• Talk about climate action with friends and family members: Needless to say, environmental issues have become a popular topic of conversation. Diminish your levels of anxiety directed toward climate change by discussing real-world solutions.
  • Change behaviours at home: Play your part in stopping climate change by taking control of your own behaviours. In most cases, noticeable improvements can be made through changes in electricity usage, dietary practices, and waste management.
  • Become an advocate in your community: Voice your opinions and participate in social endeavours, organizing proposals, and creating more opportunities for those who wish to participate in the fight against climate change. Immersing yourself in such projects can help you neutralize personal fears and maximize your impact by enabling others to become a part of environmental initiatives. 

The following infographic provides several examples that you can use on a daily basis for confronting eco-anxiety. Remember that when it comes to working on personal fears, starting small and working your way up to bigger accomplishments is ideal! 

4 Steps to Recycle Eco-Anxiety into Climate Action Step 1: Talk about climate action with friends and family members Discuss the impacts of sustainable transportation Examine the details of renewable energy Assess your quality of waste management Step 2: Read about environmental challenges Braiding Sweetgrass: Robin W. Kimmerer The Uninhabitable Earth: David W. Wells The Hidden Life of Trees: Peter Wohlleben -Step 3: Change behaviours at home -Try public transit or cycling -Unplug appliances after using them Participate in no-meat Monday Step 4: Become an advocate in your community -Join or start an environmental club at school -Send a list of sustainable practices to businesses -Promote sustainable activities on social media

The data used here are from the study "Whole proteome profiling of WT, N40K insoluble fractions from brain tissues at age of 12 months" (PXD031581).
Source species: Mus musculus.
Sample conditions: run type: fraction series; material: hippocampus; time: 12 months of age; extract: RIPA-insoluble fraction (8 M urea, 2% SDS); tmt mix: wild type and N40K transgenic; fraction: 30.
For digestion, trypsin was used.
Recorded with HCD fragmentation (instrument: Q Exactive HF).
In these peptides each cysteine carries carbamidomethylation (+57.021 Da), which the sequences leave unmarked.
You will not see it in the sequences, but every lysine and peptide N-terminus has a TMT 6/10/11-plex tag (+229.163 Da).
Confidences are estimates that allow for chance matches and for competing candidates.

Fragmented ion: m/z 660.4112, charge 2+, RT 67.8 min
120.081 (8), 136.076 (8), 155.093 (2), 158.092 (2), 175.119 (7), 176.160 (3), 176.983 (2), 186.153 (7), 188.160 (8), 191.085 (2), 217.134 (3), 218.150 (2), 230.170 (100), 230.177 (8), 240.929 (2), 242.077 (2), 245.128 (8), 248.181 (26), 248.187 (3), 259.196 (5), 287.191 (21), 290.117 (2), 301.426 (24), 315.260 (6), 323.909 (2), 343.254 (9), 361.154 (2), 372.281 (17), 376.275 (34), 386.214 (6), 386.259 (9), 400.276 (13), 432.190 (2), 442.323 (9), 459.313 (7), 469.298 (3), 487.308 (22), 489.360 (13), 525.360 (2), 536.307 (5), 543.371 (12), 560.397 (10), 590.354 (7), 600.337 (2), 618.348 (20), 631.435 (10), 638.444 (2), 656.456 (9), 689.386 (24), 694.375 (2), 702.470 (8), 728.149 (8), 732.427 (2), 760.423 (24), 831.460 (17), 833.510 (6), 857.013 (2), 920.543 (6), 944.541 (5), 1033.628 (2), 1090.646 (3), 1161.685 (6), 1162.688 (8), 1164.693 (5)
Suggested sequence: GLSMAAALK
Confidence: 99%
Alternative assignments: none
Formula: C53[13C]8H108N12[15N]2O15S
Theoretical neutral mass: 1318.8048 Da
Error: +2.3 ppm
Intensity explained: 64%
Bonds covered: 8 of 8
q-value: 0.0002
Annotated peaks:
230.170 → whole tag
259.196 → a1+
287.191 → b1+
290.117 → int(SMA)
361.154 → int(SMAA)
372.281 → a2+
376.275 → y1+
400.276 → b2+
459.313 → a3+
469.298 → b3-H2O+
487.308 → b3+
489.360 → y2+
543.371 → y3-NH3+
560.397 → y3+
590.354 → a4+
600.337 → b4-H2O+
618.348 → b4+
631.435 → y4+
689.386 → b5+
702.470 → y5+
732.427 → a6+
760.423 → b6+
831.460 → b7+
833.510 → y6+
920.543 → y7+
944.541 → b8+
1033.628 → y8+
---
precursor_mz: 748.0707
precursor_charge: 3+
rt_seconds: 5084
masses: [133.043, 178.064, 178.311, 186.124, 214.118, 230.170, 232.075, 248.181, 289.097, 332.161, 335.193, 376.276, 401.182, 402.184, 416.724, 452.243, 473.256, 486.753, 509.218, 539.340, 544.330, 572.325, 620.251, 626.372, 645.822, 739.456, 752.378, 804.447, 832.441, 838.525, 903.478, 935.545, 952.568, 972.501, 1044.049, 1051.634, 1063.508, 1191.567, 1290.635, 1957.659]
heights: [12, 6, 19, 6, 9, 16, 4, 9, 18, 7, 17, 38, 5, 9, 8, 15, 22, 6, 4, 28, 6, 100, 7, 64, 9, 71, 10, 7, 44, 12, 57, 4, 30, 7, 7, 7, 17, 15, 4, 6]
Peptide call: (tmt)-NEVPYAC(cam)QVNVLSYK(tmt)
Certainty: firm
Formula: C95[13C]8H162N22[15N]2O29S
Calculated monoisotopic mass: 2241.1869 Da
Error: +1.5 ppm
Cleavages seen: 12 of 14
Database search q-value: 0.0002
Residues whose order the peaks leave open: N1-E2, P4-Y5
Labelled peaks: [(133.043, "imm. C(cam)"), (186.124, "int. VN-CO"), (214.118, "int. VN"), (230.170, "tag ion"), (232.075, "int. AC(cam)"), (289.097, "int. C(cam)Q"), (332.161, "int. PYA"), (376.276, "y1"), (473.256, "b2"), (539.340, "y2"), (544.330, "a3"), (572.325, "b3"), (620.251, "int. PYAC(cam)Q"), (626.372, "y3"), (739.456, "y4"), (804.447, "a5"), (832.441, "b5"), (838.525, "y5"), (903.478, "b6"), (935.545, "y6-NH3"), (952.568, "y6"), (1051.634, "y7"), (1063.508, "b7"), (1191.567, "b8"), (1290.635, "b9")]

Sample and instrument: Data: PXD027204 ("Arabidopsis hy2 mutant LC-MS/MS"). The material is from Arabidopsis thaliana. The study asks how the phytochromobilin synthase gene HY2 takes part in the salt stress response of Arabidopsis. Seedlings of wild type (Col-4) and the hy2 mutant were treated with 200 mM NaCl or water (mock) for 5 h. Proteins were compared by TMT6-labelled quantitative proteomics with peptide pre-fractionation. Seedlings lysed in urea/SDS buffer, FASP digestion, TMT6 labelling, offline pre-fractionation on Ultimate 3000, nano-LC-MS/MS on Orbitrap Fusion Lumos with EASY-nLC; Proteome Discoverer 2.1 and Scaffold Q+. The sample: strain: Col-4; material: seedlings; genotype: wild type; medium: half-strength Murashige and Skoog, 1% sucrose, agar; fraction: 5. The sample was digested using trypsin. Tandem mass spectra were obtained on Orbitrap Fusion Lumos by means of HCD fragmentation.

Since participating in endeavours to fight climate change is the best way to work through eco-anxiety, we hope this blog made you think about climate change as a real anxiety-inducing problem with many solutions. Most importantly, we look forward to seeing you recycle eco-anxiety into climate action! 

For more information related to exposure therapy and empowerment-based approaches for combatting eco-anxiety, you may visit Marks and their colleagues’ 2021 article, along with Perakslis’s 2020 publication on Eco-Empowerment  

If you are suffering from eco-anxiety, you may reach out for help at: 

Author: Sébastien Lebel, Program Coordinator, The Gaia Project 


  1. Baudon, P., & Jachens, L. (2021). A scoping review of interventions for the treatment of eco-anxiety. International journal of environmental research and public health, 18(18), 9636.
  2. Hays, D. (2015, July 17). Hiding face behind hands. Unsplash.
  3. López, A. (2019, March 8). Woman standing under pink petaled flowers. Unsplash
  4. Marks, E., Hickman, C., Pihkala, P., Clayton, S., Lewandowski, E. R., Mayall, E. E., … & van Susteren, L. (2021). Young people’s voices on climate anxiety, government betrayal and moral injury: A global phenomenon. Government Betrayal and Moral injury: a global phenomenon.
  5. Patil, R. (2020, October 24). A girl hiding her face with a phone. Unsplash.
  6. Perakslis, C. (2020). Uncertainty Tolerance (UT): Recycling Eco-Anxiety Into Eco-Empowerment [Last Word]. IEEE Technology and Society Magazine, 39(2), 80-80.
  7. Sikkema, K. (2017, January 28). Traffic Light Sign Underwater. Unsplash.
  8. Stanley, S. K., Hogg, T. L., Leviston, Z., & Walker, I. (2021). From anger to action: Differential impacts of eco-anxiety, eco-depression, and eco-anger on climate action and wellbeing. The Journal of Climate Change and Health, 1, 100003.
  9. Villasmil, L. (2020, April 9). Young man covered in sticky notes. Unsplash.